Most of the centers that perform a high number of surgeries do not belong to the Brazilian Plastic Surgery Society. The reason for this may be that cleft patients treatment is a subspecialty, and most of the recognized centers are school hospitals that have to train surgeons and treat different diseases.

Most of the surgeries in Brazil are performed in the age groups recommended by the main reference centers in the world: cleft lip - from 3 months old; cleft palate - around 18 months old; alveolar bone grafting - after 8 years old. The best age group to perform surgeries has not been defined by the medical literature. Chiloplasty and/or palatoplasty have been described as early as the first week of life and as late as 12 months old for chiloplasty and 2 years old for palatoplasty. Secondary surgeries are more frequent after the age of 15, but can be done after the age of 2.

Millard's technique is the most used for unilateral cleft lip. For bilateral cleft lip, Spina's or Millard's techniques are equally used. Veau's, von Langenbeck's, Wardill-Kilner's or Furlow's techniques are applied to perform palatoplasty in Brazil and in other countries. Sixty-five percent choose a technique for palatoplasty according to the cleft feature.

Questions related to bone grafting and velopharyingeal insufficiency were not answered by several centers. There are many possible reasons for that: the techniques were not familiar, the indication and results were not known, the auxiliary tests were not performed, there were difficulties in contacting the specialist that would make the procedure, and others. Velopharyngeal insufficiency was reported in less than 20% of the cases in the centers that answered the questions, the same percentage reported by Witt et al. (1998). In addition, the techniques utilized to correct this abnormality are the same as applied worldwide, such as pharyngeal flaps and pharyngoplasty.

Patients admission lasted less than 3 days in most of the centers. This is a positive fact, because short admissions mean reduced costs. A large number of centers assist patients from other States, and usually do not offer the patient and his companion any facilities, such as transportation or lodging.

According to the Health Ministry data, the number of hospital admissions for cleft lip and/or palate impressively increased in the last 5 years. There were 9,696 admissions in 1995 and 21,022 in 1999. This difference basically reflects the variation in the admissions in the State of São Paulo, that were 6,463 in 1995 and 17,636 in 1999.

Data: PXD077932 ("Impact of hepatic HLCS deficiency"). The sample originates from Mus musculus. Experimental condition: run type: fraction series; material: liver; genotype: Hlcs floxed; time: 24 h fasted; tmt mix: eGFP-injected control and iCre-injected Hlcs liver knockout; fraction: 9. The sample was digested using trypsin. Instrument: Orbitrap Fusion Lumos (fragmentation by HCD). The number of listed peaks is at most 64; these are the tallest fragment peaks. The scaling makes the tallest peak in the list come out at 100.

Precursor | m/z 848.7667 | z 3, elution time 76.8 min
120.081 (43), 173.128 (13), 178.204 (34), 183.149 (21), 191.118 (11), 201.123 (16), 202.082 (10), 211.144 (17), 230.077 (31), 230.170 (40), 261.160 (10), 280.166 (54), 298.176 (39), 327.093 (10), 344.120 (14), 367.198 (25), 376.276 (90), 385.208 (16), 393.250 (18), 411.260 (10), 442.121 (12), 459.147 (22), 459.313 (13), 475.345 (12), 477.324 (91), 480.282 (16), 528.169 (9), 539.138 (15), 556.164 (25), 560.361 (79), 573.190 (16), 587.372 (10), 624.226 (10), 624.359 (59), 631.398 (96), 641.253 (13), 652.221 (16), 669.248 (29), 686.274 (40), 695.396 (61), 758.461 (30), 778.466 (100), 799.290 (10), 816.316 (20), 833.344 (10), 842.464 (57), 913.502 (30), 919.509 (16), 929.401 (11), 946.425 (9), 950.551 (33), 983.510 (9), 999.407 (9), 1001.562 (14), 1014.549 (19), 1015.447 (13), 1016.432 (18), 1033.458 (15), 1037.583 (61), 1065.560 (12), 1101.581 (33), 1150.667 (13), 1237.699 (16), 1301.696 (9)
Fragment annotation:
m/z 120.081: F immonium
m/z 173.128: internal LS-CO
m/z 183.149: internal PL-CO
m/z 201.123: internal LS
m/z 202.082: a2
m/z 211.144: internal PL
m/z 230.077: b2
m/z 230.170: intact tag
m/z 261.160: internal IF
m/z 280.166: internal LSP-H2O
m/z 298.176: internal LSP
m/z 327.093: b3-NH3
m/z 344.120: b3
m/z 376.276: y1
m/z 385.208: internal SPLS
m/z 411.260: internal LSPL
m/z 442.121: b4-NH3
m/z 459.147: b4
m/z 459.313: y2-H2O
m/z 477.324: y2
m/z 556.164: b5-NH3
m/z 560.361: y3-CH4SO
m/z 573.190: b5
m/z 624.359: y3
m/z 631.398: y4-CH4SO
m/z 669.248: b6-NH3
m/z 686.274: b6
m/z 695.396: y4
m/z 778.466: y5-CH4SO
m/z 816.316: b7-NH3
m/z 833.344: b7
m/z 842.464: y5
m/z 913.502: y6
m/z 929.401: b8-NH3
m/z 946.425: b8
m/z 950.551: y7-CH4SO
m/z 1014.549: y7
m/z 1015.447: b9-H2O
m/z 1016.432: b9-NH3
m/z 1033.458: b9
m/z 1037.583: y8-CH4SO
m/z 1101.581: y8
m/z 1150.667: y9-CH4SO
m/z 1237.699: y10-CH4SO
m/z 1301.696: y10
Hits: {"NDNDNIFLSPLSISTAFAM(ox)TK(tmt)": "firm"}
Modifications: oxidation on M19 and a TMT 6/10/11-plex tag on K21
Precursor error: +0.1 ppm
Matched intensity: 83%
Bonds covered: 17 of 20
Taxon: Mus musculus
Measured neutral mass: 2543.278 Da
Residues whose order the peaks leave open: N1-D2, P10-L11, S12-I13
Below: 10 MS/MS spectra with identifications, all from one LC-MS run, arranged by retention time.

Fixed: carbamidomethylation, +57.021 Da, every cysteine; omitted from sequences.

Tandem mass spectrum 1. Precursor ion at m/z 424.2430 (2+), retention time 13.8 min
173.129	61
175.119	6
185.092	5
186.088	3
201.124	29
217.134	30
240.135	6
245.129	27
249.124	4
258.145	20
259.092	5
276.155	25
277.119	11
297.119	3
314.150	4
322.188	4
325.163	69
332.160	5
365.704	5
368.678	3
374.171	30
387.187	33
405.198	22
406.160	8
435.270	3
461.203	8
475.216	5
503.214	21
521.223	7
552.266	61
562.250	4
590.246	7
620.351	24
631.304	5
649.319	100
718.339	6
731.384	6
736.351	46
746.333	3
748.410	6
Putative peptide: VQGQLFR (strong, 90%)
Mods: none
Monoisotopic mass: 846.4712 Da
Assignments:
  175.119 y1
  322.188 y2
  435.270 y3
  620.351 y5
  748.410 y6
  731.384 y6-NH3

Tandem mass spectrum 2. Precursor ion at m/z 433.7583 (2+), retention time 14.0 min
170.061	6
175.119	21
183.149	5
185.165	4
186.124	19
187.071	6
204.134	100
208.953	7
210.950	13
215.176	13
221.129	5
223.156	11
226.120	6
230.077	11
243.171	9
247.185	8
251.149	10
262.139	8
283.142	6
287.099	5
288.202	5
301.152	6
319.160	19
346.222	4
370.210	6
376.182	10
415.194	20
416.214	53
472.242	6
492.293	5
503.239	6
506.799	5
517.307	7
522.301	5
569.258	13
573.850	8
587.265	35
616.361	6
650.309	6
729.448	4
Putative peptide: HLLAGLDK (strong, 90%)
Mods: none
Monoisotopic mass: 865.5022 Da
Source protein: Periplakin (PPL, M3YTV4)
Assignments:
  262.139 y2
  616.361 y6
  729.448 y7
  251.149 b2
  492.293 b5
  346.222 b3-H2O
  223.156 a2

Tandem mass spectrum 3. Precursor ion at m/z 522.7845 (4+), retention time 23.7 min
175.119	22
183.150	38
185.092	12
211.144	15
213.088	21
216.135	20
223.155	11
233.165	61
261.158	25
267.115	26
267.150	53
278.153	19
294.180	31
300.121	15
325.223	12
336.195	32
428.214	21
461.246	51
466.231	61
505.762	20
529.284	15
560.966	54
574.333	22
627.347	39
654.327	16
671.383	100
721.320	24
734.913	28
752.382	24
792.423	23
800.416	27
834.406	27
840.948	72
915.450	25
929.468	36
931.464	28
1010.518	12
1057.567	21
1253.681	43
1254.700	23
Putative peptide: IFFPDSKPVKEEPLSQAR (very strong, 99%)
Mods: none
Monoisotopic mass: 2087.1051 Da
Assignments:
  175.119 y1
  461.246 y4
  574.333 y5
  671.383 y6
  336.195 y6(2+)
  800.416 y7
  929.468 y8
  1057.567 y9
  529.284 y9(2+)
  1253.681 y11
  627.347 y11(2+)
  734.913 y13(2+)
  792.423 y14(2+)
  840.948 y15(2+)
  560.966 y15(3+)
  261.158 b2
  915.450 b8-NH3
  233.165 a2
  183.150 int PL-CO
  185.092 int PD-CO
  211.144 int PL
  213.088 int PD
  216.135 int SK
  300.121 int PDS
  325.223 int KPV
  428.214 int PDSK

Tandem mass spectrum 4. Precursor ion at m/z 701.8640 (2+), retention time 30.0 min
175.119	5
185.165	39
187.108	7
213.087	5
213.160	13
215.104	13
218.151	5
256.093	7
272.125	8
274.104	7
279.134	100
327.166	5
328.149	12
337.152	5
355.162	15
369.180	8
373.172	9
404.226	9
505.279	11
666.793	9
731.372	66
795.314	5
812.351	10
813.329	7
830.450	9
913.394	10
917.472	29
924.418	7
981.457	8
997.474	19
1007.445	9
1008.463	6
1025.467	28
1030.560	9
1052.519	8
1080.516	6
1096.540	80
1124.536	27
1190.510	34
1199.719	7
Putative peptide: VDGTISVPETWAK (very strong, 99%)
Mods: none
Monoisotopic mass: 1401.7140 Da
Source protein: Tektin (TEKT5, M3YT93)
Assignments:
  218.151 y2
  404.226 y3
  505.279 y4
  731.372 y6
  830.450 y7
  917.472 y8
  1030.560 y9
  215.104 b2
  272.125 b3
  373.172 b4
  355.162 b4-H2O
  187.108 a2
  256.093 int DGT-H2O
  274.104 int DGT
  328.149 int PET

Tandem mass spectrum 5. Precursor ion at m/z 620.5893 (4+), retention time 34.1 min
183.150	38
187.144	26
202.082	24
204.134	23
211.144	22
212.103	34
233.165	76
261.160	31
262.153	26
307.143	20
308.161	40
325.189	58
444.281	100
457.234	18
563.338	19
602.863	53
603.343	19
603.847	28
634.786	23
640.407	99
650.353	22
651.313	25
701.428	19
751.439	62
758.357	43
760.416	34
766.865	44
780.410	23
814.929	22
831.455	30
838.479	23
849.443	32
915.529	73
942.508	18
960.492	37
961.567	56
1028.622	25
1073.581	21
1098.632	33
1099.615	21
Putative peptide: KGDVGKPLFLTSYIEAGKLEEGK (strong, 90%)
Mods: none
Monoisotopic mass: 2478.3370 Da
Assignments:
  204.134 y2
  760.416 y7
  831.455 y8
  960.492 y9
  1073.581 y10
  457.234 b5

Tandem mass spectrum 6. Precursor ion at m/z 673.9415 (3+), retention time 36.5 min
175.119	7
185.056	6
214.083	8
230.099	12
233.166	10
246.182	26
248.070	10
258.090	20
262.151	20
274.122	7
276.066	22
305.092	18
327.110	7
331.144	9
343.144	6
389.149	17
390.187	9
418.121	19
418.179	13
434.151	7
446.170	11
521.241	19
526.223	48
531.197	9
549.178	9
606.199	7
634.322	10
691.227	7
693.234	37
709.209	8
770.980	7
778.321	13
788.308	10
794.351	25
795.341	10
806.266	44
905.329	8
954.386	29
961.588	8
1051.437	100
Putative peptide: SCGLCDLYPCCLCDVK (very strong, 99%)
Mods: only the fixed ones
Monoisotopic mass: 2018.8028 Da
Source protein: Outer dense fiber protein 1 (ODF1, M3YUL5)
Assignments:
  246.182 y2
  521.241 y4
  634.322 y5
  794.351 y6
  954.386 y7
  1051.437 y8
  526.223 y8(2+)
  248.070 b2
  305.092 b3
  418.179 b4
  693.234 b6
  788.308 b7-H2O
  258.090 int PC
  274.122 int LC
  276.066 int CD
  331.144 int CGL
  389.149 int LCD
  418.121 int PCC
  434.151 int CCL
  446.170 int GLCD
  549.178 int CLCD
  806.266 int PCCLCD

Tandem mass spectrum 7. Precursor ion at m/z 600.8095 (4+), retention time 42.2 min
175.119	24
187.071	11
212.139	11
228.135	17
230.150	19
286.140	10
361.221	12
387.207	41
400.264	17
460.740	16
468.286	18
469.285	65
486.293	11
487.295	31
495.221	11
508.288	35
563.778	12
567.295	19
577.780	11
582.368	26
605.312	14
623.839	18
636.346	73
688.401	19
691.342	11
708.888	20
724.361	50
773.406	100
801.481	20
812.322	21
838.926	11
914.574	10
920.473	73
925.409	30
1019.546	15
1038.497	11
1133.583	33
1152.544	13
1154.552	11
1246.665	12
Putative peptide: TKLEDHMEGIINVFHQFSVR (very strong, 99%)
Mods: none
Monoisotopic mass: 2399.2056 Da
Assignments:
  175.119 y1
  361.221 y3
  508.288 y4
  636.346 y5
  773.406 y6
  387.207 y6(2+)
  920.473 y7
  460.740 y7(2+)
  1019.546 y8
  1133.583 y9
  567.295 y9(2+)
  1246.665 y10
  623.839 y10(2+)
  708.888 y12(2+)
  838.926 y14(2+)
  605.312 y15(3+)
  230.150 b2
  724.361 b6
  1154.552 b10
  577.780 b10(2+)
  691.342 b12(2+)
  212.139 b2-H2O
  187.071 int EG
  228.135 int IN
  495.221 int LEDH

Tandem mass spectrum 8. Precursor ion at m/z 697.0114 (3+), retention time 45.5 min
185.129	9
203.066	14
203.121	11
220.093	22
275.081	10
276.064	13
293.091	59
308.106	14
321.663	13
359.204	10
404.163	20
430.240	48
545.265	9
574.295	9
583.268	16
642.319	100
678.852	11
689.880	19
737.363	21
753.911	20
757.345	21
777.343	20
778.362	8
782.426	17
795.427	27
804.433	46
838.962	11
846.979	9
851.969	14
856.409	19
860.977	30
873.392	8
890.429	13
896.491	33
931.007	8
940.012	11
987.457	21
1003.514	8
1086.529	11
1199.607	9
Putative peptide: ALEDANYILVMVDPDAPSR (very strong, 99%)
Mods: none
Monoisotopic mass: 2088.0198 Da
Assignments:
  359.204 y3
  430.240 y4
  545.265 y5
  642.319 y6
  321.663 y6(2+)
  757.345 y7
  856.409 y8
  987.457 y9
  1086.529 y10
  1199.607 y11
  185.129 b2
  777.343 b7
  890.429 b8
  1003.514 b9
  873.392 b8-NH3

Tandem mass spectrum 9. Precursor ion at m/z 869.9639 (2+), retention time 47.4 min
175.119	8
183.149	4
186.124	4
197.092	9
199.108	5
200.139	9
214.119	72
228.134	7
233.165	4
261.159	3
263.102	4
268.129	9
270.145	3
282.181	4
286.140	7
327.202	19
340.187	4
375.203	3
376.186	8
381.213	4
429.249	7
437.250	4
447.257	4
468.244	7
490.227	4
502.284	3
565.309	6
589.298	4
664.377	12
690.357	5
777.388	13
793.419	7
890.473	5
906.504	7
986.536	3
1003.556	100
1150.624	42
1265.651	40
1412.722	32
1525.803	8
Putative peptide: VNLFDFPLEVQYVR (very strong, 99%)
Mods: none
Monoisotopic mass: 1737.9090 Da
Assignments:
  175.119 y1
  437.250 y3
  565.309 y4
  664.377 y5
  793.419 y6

There was also an increased number of primary treatment performed in patients older than the recommended age group, and secondary treatment performed between the age of 10 and 19. The first may reflect a delay in beginning the treatment, and the latter an increased search for good functional and esthetic results due to social and cultural pressures. In addition, technological developments allow different surgical techniques and complex procedures, with less risks. Consequently, there are more surgeries for refinement, bone grafting, maxillary expansion, pharyngeal flaps, etc.

The data also suggest that there has been an improvement in deft patients treatment performed in Brazil, and a higher number of patients have been assisted. This happened mainly in the State of São Paulo, because its large reference centers attract funds. Nevertheless, several other cities throughout the country with competent professionals and a good volume of patients should also receive equivalent funds from government. This would result in a better assistance to deft lip and/or palate patients in the whole country.

Concentrating the centers in one region makes the treatment very expensive or even impracticable in a large country. It would be better to have the regional centers developed, well equipped, and relying on a multidisciplinary team. This could also improve campaigns and facilitate low-income population access to treatment. In order to achieve this, it would be necessary to overcome initial difticulties and local interests, but the results would be saving money, improving treatment quality, and assisting more patients. The whole treatment for deft patients can last for decades and it is better done in a center dose to where they tive.

Campaigns to treat deft patients take the professionais to the patients. The health care providers give information about the disease, and perform significant number of surgeries. The surgeries can improve the function and esthetic in patients who otherwise would never receive any treatment. But, campaigns can also be considered palliative and far from the ideal treatment provided by a multidisciplinary team.


CONCLUSIONS

1) Being assisted by a multidisciplinary team is fundamental for deft lip and/or palate treatment.

2) There is no consensus about treatment protocols.

3) The best results are obtained by centers that adopt a protocol, have a well-trained surgical team, and perform long-term follow-up.

4) There are several centers that could provide a multidisciplinary assistance to cleft patients.

5) There is an evident concentration of centers in São Paulo.


REFERENCES